Right from the first beginning we’re told that the main character, Clementine is dead. We relive her life through her diary entries. It was evident right from the start that Blue is the Warmest Color is a sad book but it wasn’t cheapened by shocking anyone with Clementine’s death. No, this graphic novel focused on the journey. In doing so, it shed light on her hopes and dreams, and struggles and despair.
Going into The Rest of Us Just Live Here I felt very disconcerted. The main text reads like a contemporary book but each chapter starts with insights on the Chosen Ones and the gods above. There are however overlaps that can be seen when the paranormal events have an impact on the ordinary people. This makes the setting a very strange yet familiar one.
One of the books I most looked forward to in 2014 was Belzhar. When I first saw the US cover, I was taken in and when I read the short description, I was sold. I wanted to read the book. It didn’t matter to me that I had never read a word of Sylvia Plath because I had every intention to. (For the record, I read The Bell Jar before Belzhar to preempt spoilers. Hah.) The hook for me was the exploration of mental stability.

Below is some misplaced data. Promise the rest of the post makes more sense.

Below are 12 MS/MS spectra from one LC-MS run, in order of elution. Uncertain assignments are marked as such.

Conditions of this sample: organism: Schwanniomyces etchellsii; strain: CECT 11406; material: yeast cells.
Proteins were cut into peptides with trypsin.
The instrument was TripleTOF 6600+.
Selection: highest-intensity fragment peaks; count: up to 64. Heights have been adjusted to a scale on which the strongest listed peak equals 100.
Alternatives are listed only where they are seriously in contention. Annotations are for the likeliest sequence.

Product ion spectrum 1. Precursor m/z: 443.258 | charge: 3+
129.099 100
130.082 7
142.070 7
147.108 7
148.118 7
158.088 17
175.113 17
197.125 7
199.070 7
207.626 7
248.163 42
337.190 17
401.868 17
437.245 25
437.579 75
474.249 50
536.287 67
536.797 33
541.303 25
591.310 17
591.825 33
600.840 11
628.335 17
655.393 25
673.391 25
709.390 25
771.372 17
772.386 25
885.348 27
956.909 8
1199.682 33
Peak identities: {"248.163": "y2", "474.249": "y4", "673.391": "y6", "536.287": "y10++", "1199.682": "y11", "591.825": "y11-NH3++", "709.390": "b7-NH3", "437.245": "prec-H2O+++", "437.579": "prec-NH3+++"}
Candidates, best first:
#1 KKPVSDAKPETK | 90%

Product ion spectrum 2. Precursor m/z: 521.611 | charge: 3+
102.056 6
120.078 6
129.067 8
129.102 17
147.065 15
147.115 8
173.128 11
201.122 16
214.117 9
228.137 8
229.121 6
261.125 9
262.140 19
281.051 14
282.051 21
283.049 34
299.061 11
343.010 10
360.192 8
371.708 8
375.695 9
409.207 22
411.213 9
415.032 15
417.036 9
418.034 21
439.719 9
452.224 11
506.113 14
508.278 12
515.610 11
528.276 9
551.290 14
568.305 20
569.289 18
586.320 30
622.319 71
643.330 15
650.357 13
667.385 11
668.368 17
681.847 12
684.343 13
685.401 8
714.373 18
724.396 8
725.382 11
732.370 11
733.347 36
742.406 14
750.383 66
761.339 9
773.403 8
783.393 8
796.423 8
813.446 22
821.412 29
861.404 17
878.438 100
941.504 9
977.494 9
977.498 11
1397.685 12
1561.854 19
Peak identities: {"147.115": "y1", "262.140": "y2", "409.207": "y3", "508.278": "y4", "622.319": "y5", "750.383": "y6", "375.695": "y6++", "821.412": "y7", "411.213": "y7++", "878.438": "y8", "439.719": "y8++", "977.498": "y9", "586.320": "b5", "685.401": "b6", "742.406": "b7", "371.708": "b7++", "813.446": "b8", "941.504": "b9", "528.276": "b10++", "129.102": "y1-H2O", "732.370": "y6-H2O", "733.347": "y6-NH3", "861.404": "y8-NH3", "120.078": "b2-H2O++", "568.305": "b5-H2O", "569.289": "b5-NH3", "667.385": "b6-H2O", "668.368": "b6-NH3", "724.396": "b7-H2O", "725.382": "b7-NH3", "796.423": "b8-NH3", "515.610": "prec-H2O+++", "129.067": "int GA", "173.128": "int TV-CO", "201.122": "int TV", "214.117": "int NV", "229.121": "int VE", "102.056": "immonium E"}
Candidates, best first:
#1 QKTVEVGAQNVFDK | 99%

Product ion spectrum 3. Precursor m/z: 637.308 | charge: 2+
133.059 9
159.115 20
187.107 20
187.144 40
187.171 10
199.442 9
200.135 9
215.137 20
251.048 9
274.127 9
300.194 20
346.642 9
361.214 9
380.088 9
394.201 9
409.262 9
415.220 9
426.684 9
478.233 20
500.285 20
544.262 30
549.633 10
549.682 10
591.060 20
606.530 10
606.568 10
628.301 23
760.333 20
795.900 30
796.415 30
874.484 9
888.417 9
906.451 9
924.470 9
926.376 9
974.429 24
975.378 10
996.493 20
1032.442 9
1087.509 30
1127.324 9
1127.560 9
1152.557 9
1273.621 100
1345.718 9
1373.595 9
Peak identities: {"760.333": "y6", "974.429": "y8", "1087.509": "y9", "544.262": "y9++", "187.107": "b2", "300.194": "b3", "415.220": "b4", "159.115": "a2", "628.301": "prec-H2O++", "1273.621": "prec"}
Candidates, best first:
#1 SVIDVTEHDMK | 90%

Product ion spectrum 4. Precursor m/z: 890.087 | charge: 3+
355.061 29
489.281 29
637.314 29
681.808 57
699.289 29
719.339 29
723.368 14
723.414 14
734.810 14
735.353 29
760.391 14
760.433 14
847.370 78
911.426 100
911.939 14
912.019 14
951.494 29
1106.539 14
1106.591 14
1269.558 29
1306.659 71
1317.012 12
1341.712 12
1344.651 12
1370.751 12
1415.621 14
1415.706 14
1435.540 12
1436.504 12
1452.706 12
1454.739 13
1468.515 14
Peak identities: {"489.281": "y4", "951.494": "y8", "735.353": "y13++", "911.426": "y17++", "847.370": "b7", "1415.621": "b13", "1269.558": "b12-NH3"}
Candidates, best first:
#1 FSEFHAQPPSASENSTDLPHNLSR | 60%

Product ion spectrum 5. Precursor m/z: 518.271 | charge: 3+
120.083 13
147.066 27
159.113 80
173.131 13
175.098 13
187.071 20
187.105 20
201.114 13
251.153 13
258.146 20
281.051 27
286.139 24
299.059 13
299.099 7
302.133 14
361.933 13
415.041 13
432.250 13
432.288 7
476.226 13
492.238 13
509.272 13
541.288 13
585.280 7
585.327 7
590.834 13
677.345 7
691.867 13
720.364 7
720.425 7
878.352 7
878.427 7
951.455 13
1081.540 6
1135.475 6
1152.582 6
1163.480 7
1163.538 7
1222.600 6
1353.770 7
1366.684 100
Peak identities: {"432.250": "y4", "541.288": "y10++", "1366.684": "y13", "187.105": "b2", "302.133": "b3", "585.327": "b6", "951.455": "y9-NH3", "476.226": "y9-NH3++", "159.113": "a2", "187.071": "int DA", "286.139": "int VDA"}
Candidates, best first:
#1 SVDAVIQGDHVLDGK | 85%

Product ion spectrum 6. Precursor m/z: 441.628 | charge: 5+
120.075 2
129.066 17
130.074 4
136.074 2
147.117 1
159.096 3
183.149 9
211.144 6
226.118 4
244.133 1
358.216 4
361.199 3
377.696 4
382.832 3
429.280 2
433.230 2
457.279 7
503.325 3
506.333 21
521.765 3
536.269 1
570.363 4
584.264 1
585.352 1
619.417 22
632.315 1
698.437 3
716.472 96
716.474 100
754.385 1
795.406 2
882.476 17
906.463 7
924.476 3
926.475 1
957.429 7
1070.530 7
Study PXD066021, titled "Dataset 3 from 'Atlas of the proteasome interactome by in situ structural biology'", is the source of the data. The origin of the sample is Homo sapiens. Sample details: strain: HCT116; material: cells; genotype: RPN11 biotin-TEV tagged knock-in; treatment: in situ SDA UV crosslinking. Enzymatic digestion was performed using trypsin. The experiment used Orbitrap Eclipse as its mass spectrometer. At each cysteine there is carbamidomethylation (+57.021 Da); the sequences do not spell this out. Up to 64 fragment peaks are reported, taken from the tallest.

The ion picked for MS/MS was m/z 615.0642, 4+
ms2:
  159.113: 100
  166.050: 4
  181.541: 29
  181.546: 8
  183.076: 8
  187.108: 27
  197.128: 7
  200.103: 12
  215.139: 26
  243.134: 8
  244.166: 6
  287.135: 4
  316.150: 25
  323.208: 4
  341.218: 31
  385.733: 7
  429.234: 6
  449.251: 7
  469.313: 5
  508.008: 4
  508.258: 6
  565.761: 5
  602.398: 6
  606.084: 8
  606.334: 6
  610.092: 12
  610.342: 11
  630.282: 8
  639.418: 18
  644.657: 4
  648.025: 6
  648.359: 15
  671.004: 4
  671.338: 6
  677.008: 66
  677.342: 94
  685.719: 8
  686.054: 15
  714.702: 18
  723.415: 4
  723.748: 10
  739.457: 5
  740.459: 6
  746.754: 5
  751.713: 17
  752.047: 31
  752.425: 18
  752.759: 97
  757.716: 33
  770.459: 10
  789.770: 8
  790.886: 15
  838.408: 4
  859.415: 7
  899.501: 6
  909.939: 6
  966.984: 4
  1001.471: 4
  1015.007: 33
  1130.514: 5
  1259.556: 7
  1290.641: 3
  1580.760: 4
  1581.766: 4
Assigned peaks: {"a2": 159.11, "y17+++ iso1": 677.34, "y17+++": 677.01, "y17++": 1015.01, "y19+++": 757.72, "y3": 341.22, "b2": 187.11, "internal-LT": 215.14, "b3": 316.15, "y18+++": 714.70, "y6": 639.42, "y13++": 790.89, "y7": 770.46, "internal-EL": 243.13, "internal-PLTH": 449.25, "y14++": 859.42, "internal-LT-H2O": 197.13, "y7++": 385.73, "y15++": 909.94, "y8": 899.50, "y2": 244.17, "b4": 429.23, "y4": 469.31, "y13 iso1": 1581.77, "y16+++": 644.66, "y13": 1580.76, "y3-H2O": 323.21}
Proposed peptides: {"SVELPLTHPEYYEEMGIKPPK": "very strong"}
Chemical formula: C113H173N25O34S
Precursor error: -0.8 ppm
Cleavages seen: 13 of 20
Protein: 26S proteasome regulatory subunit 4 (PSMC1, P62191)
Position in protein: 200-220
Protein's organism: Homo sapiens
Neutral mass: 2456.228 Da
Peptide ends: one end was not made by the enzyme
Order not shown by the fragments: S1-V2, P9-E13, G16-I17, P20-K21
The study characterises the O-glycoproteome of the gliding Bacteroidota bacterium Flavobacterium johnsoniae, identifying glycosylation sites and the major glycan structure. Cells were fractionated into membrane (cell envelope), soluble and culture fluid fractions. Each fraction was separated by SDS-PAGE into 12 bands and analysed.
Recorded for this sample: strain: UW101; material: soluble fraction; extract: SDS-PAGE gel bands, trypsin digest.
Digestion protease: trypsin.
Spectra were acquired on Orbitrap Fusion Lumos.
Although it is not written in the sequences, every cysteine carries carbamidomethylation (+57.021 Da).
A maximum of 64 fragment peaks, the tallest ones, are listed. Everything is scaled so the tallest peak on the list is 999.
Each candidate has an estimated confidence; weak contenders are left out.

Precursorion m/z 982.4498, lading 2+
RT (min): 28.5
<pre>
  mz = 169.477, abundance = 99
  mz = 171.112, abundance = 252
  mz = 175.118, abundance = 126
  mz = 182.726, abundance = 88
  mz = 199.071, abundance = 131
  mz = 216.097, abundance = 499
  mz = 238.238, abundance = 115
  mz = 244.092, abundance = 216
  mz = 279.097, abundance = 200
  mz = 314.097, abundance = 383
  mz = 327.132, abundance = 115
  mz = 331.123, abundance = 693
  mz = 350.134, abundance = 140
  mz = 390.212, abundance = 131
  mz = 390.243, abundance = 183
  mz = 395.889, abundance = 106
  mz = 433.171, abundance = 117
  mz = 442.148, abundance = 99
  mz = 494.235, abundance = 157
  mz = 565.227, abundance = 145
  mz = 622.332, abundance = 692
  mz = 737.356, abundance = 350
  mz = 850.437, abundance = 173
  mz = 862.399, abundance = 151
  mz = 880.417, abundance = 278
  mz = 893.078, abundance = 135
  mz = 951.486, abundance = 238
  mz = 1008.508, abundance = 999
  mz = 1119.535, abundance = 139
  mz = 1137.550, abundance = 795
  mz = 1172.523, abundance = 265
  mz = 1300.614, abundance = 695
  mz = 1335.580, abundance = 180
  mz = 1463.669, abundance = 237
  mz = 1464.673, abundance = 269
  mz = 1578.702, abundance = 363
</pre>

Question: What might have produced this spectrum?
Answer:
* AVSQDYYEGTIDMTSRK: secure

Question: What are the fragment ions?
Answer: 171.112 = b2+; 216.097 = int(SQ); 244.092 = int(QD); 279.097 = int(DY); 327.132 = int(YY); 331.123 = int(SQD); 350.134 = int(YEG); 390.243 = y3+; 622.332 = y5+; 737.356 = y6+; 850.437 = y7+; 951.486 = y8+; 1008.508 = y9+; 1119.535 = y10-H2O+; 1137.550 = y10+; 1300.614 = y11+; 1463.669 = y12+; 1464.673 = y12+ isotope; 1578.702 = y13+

I don’t think any book that is so steeped in sports can get any more charming than Being Sloane Jacobs! After I closed that book,I was just sitting there with a silly grin on my face. No kidding. I wanted to hug the book to sleep. It was that adorable. And yet I totally got into the sports parts. They were realistic, they were intense, and all the dynamics between team mates and competitors were so on point, I recognised a lot of the situations both Sloane Emily and Sloane Devon found themselves in.
Raw Blue is one of those books with a very apt title. It indeed is a raw book. It’s a book about finding yourself, dealing with or avoiding the past (whichever way you see it) and coming to terms with family differences. There’re a lot of reasons for Carly to be down but she has…